Tuesday, October 19, 2010

Working with Professionals

Much of the work involved in preserving a family collection can be done by the dedicated amateur.  But there are certain tasks – like conservation treatment – that should be left to trained professionals.  Plus, there are times when you may want some professional advice.  When you need a pro, here are some places to call:

Regional Conservation Centers:  I work for one so (naturally!) I’m listing them first.  There is a network of 11 nonprofit regional conservation centers in the United States that offer expertise in the fields of conservation and preservation.  Some of these centers offer services to individuals and some don’t.  It never hurts to call.  Here’s a
Contact and Locations list of the regional centers along with a few other organizations that offer preservation expertise, courtesy of the Regional Alliance for Preservation.  I work for the Conservation Center for Art and Historic Artifacts (Philadelphia, PA), which serves the Mid-Atlantic region and specializes in paper and photograph conservation treatment.  We would take your call.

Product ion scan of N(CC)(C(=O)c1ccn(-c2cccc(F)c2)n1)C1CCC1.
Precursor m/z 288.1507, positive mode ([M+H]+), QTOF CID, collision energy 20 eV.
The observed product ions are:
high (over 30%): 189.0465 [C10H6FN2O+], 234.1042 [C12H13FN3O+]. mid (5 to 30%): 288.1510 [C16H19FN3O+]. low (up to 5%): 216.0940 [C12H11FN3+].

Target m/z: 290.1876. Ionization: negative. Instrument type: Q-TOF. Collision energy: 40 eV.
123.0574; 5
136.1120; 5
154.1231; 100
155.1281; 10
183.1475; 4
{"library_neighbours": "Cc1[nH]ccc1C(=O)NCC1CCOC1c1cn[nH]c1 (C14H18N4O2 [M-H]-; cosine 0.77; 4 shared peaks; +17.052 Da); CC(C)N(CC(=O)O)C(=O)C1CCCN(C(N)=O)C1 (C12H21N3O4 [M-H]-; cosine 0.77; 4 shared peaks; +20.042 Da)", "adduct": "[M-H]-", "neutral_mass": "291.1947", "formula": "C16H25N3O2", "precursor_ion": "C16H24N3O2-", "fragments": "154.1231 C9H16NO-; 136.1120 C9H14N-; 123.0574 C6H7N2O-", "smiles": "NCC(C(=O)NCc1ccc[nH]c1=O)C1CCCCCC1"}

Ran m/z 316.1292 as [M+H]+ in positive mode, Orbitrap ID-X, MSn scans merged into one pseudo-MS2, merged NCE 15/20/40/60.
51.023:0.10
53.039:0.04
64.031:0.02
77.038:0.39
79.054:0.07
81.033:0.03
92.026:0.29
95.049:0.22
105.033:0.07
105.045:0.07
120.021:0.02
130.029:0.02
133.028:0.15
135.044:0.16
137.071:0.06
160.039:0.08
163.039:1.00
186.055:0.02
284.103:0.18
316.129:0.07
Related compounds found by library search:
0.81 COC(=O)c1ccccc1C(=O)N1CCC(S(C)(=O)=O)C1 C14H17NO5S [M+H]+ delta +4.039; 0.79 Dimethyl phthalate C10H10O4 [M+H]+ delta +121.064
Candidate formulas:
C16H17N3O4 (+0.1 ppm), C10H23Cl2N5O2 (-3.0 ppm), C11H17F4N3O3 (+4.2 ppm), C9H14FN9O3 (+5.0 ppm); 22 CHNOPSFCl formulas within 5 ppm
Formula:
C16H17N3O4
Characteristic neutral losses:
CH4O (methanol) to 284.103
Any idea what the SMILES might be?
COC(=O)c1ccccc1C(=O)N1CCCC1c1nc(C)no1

Private conservators:  Many conservators have established private practices that are usually focused on their particular specialty (so there are textile conservators, object conservators, painting conservators, etc.).  Most professional conservators are members of the American Institute for Conservation of Historic and Artistic Works (AIC).  To find a private conservator, I’d recommend using AIC’s easy-to-use “Find A Conservator” tool. 

Digital Imaging Specialists:  This emerging field is still in the process of developing a set of professional standards.  Michelle Dauberman, the Manager of Digital Documentation at the Conservation Center, notes that you should look for someone with a background in digital photography and/or graphic design.  “Both photographers and designers utilize Adobe Photoshop heavily and can effectively apply their graphic art skills to restoration work,” she says.  “The most significant thing to look for when seeking digitization or restoration help would be a solid portfolio of work.  Ask to see samples of what they’ve worked on.”  If you like what you see, chances are that they’ll do a good job for you, too.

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